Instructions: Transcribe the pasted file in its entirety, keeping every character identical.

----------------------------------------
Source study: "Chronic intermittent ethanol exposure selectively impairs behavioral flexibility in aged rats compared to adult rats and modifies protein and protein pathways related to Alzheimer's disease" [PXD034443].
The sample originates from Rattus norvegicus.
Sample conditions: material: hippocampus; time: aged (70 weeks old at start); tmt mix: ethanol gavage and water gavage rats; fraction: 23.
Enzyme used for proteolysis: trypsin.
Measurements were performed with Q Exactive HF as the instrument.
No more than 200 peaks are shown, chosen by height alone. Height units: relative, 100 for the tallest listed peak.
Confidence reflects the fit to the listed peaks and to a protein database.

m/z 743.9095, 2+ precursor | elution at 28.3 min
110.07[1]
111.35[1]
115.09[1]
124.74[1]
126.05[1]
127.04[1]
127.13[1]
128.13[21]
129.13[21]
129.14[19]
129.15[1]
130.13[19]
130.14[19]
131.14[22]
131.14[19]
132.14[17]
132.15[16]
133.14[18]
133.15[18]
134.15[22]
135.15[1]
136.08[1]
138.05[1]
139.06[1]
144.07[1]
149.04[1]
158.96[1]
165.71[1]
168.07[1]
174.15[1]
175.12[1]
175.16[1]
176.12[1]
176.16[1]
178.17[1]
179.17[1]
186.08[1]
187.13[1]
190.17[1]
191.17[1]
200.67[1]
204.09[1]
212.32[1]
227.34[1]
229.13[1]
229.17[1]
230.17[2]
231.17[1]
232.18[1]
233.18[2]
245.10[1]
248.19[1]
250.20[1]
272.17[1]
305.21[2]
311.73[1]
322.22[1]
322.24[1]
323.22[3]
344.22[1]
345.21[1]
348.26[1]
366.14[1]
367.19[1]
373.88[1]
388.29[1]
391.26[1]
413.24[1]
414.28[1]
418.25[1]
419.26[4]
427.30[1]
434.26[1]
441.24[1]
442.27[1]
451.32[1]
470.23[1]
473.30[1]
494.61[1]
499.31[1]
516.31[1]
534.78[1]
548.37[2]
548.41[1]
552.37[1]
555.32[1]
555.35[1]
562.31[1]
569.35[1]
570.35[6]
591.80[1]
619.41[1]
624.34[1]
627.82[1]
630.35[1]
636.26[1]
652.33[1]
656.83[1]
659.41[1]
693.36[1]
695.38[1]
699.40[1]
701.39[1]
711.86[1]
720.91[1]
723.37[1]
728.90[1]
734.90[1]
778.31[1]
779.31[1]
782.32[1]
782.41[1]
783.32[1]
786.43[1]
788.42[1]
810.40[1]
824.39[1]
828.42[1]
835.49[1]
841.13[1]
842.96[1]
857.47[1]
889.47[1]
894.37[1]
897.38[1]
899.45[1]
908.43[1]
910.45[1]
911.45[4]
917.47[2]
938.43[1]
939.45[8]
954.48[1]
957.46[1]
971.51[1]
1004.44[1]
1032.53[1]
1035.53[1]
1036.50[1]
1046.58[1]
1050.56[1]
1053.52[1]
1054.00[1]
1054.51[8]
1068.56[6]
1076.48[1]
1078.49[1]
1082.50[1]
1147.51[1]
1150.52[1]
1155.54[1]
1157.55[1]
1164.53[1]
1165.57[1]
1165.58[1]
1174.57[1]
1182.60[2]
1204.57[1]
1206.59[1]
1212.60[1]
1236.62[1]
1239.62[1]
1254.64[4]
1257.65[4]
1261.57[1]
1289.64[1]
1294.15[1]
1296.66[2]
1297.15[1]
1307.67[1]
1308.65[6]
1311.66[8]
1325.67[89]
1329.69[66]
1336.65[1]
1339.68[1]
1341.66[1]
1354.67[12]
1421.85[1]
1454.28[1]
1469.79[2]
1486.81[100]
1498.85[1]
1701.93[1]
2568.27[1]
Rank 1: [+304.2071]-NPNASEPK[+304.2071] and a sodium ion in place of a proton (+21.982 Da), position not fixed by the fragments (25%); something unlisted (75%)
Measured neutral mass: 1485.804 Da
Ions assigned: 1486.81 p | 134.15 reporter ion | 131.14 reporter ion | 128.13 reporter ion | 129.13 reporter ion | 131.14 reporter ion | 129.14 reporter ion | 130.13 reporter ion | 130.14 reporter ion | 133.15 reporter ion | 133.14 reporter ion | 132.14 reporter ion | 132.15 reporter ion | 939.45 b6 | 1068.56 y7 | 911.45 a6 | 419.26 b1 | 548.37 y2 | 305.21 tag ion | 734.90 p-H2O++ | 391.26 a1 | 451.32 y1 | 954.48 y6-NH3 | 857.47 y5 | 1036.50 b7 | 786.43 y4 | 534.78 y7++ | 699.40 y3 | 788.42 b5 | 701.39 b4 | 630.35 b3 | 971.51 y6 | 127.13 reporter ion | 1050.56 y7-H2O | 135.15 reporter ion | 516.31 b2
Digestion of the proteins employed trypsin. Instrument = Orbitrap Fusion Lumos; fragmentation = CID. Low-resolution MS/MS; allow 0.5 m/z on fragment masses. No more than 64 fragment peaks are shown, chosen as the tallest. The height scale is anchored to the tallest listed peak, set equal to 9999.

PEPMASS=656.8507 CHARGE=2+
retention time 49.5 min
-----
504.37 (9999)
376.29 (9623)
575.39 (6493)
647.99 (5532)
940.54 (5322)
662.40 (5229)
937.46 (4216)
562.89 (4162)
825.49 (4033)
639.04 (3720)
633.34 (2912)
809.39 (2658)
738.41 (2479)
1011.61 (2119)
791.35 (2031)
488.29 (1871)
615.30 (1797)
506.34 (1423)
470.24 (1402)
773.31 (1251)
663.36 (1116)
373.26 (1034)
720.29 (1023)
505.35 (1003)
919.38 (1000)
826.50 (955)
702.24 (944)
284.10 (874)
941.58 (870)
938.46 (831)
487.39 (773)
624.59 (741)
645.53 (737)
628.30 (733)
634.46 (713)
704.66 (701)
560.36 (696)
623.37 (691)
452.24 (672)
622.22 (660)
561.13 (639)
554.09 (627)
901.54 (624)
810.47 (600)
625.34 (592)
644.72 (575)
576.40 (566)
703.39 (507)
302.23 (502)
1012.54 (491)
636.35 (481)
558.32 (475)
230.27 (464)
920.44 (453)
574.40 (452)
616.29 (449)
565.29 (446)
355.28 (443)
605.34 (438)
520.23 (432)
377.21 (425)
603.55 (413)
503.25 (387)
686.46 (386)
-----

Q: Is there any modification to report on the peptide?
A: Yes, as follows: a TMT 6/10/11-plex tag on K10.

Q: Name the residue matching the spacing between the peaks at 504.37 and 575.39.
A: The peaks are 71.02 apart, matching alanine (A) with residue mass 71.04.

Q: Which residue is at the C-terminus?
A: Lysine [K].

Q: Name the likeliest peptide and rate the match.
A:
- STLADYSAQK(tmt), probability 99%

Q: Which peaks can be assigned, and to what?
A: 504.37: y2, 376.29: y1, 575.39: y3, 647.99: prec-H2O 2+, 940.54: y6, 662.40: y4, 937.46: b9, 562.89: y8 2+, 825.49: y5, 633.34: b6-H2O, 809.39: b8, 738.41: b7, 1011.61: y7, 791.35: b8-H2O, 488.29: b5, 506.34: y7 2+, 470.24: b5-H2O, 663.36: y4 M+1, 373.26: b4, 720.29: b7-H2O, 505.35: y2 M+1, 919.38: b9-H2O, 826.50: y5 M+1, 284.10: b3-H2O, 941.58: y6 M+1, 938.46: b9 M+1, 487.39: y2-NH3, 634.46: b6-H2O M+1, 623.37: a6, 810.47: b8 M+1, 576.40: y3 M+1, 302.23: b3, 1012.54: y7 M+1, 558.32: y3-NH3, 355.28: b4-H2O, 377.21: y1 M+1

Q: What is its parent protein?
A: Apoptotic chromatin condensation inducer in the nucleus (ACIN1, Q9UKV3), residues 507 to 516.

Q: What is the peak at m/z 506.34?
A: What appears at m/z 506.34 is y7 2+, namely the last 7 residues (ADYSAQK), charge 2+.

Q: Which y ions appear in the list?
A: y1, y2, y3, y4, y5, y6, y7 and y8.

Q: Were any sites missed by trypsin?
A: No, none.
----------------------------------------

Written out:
Source study: "Chronic intermittent ethanol exposure selectively impairs behavioral flexibility in aged rats compared to adult rats and modifies protein and protein pathways related to Alzheimer's disease" [PXD034443].
The sample originates from Rattus norvegicus.
Sample conditions: material: hippocampus; time: aged (70 weeks old at start); tmt mix: ethanol gavage and water gavage rats; fraction: 23.
Enzyme used for proteolysis: trypsin.
Measurements were performed with Q Exactive HF as the instrument.
No more than 200 peaks are shown, chosen by height alone. Height units: relative, 100 for the tallest listed peak.
Confidence reflects the fit to the listed peaks and to a protein database.

m/z 743.9095, 2+ precursor | elution at 28.3 min
110.07[1]
111.35[1]
115.09[1]
124.74[1]
126.05[1]
127.04[1]
127.13[1]
128.13[21]
129.13[21]
129.14[19]
129.15[1]
130.13[19]
130.14[19]
131.14[22]
131.14[19]
132.14[17]
132.15[16]
133.14[18]
133.15[18]
134.15[22]
135.15[1]
136.08[1]
138.05[1]
139.06[1]
144.07[1]
149.04[1]
158.96[1]
165.71[1]
168.07[1]
174.15[1]
175.12[1]
175.16[1]
176.12[1]
176.16[1]
178.17[1]
179.17[1]
186.08[1]
187.13[1]
190.17[1]
191.17[1]
200.67[1]
204.09[1]
212.32[1]
227.34[1]
229.13[1]
229.17[1]
230.17[2]
231.17[1]
232.18[1]
233.18[2]
245.10[1]
248.19[1]
250.20[1]
272.17[1]
305.21[2]
311.73[1]
322.22[1]
322.24[1]
323.22[3]
344.22[1]
345.21[1]
348.26[1]
366.14[1]
367.19[1]
373.88[1]
388.29[1]
391.26[1]
413.24[1]
414.28[1]
418.25[1]
419.26[4]
427.30[1]
434.26[1]
441.24[1]
442.27[1]
451.32[1]
470.23[1]
473.30[1]
494.61[1]
499.31[1]
516.31[1]
534.78[1]
548.37[2]
548.41[1]
552.37[1]
555.32[1]
555.35[1]
562.31[1]
569.35[1]
570.35[6]
591.80[1]
619.41[1]
624.34[1]
627.82[1]
630.35[1]
636.26[1]
652.33[1]
656.83[1]
659.41[1]
693.36[1]
695.38[1]
699.40[1]
701.39[1]
711.86[1]
720.91[1]
723.37[1]
728.90[1]
734.90[1]
778.31[1]
779.31[1]
782.32[1]
782.41[1]
783.32[1]
786.43[1]
788.42[1]
810.40[1]
824.39[1]
828.42[1]
835.49[1]
841.13[1]
842.96[1]
857.47[1]
889.47[1]
894.37[1]
897.38[1]
899.45[1]
908.43[1]
910.45[1]
911.45[4]
917.47[2]
938.43[1]
939.45[8]
954.48[1]
957.46[1]
971.51[1]
1004.44[1]
1032.53[1]
1035.53[1]
1036.50[1]
1046.58[1]
1050.56[1]
1053.52[1]
1054.00[1]
1054.51[8]
1068.56[6]
1076.48[1]
1078.49[1]
1082.50[1]
1147.51[1]
1150.52[1]
1155.54[1]
1157.55[1]
1164.53[1]
1165.57[1]
1165.58[1]
1174.57[1]
1182.60[2]
1204.57[1]
1206.59[1]
1212.60[1]
1236.62[1]
1239.62[1]
1254.64[4]
1257.65[4]
1261.57[1]
1289.64[1]
1294.15[1]
1296.66[2]
1297.15[1]
1307.67[1]
1308.65[6]
1311.66[8]
1325.67[89]
1329.69[66]
1336.65[1]
1339.68[1]
1341.66[1]
1354.67[12]
1421.85[1]
1454.28[1]
1469.79[2]
1486.81[100]
1498.85[1]
1701.93[1]
2568.27[1]
Rank 1: [+304.2071]-NPNASEPK[+304.2071] and a sodium ion in place of a proton (+21.982 Da), position not fixed by the fragments (25%); something unlisted (75%)
Measured neutral mass: 1485.804 Da
Ions assigned: 1486.81 p | 134.15 reporter ion | 131.14 reporter ion | 128.13 reporter ion | 129.13 reporter ion | 131.14 reporter ion | 129.14 reporter ion | 130.13 reporter ion | 130.14 reporter ion | 133.15 reporter ion | 133.14 reporter ion | 132.14 reporter ion | 132.15 reporter ion | 939.45 b6 | 1068.56 y7 | 911.45 a6 | 419.26 b1 | 548.37 y2 | 305.21 tag ion | 734.90 p-H2O++ | 391.26 a1 | 451.32 y1 | 954.48 y6-NH3 | 857.47 y5 | 1036.50 b7 | 786.43 y4 | 534.78 y7++ | 699.40 y3 | 788.42 b5 | 701.39 b4 | 630.35 b3 | 971.51 y6 | 127.13 reporter ion | 1050.56 y7-H2O | 135.15 reporter ion | 516.31 b2
Digestion of the proteins employed trypsin. Instrument = Orbitrap Fusion Lumos; fragmentation = CID. Low-resolution MS/MS; allow 0.5 m/z on fragment masses. No more than 64 fragment peaks are shown, chosen as the tallest. The height scale is anchored to the tallest listed peak, set equal to 9999.

PEPMASS=656.8507 CHARGE=2+
retention time 49.5 min
-----
504.37 (9999)
376.29 (9623)
575.39 (6493)
647.99 (5532)
940.54 (5322)
662.40 (5229)
937.46 (4216)
562.89 (4162)
825.49 (4033)
639.04 (3720)
633.34 (2912)
809.39 (2658)
738.41 (2479)
1011.61 (2119)
791.35 (2031)
488.29 (1871)
615.30 (1797)
506.34 (1423)
470.24 (1402)
773.31 (1251)
663.36 (1116)
373.26 (1034)
720.29 (1023)
505.35 (1003)
919.38 (1000)
826.50 (955)
702.24 (944)
284.10 (874)
941.58 (870)
938.46 (831)
487.39 (773)
624.59 (741)
645.53 (737)
628.30 (733)
634.46 (713)
704.66 (701)
560.36 (696)
623.37 (691)
452.24 (672)
622.22 (660)
561.13 (639)
554.09 (627)
901.54 (624)
810.47 (600)
625.34 (592)
644.72 (575)
576.40 (566)
703.39 (507)
302.23 (502)
1012.54 (491)
636.35 (481)
558.32 (475)
230.27 (464)
920.44 (453)
574.40 (452)
616.29 (449)
565.29 (446)
355.28 (443)
605.34 (438)
520.23 (432)
377.21 (425)
603.55 (413)
503.25 (387)
686.46 (386)
-----

Q: Is there any modification to report on the peptide?
A: Yes, as follows: a TMT 6/10/11-plex tag on K10.

Q: Name the residue matching the spacing between the peaks at 504.37 and 575.39.
A: The peaks are 71.02 apart, matching alanine (A) with residue mass 71.04.

Q: Which residue is at the C-terminus?
A: Lysine [K].

Q: Name the likeliest peptide and rate the match.
A:
- STLADYSAQK(tmt), probability 99%

Q: Which peaks can be assigned, and to what?
A: 504.37: y2, 376.29: y1, 575.39: y3, 647.99: prec-H2O 2+, 940.54: y6, 662.40: y4, 937.46: b9, 562.89: y8 2+, 825.49: y5, 633.34: b6-H2O, 809.39: b8, 738.41: b7, 1011.61: y7, 791.35: b8-H2O, 488.29: b5, 506.34: y7 2+, 470.24: b5-H2O, 663.36: y4 M+1, 373.26: b4, 720.29: b7-H2O, 505.35: y2 M+1, 919.38: b9-H2O, 826.50: y5 M+1, 284.10: b3-H2O, 941.58: y6 M+1, 938.46: b9 M+1, 487.39: y2-NH3, 634.46: b6-H2O M+1, 623.37: a6, 810.47: b8 M+1, 576.40: y3 M+1, 302.23: b3, 1012.54: y7 M+1, 558.32: y3-NH3, 355.28: b4-H2O, 377.21: y1 M+1

Q: What is its parent protein?
A: Apoptotic chromatin condensation inducer in the nucleus (ACIN1, Q9UKV3), residues 507 to 516.

Q: What is the peak at m/z 506.34?
A: What appears at m/z 506.34 is y7 2+, namely the last 7 residues (ADYSAQK), charge 2+.

Q: Which y ions appear in the list?
A: y1, y2, y3, y4, y5, y6, y7 and y8.

Q: Were any sites missed by trypsin?
A: No, none.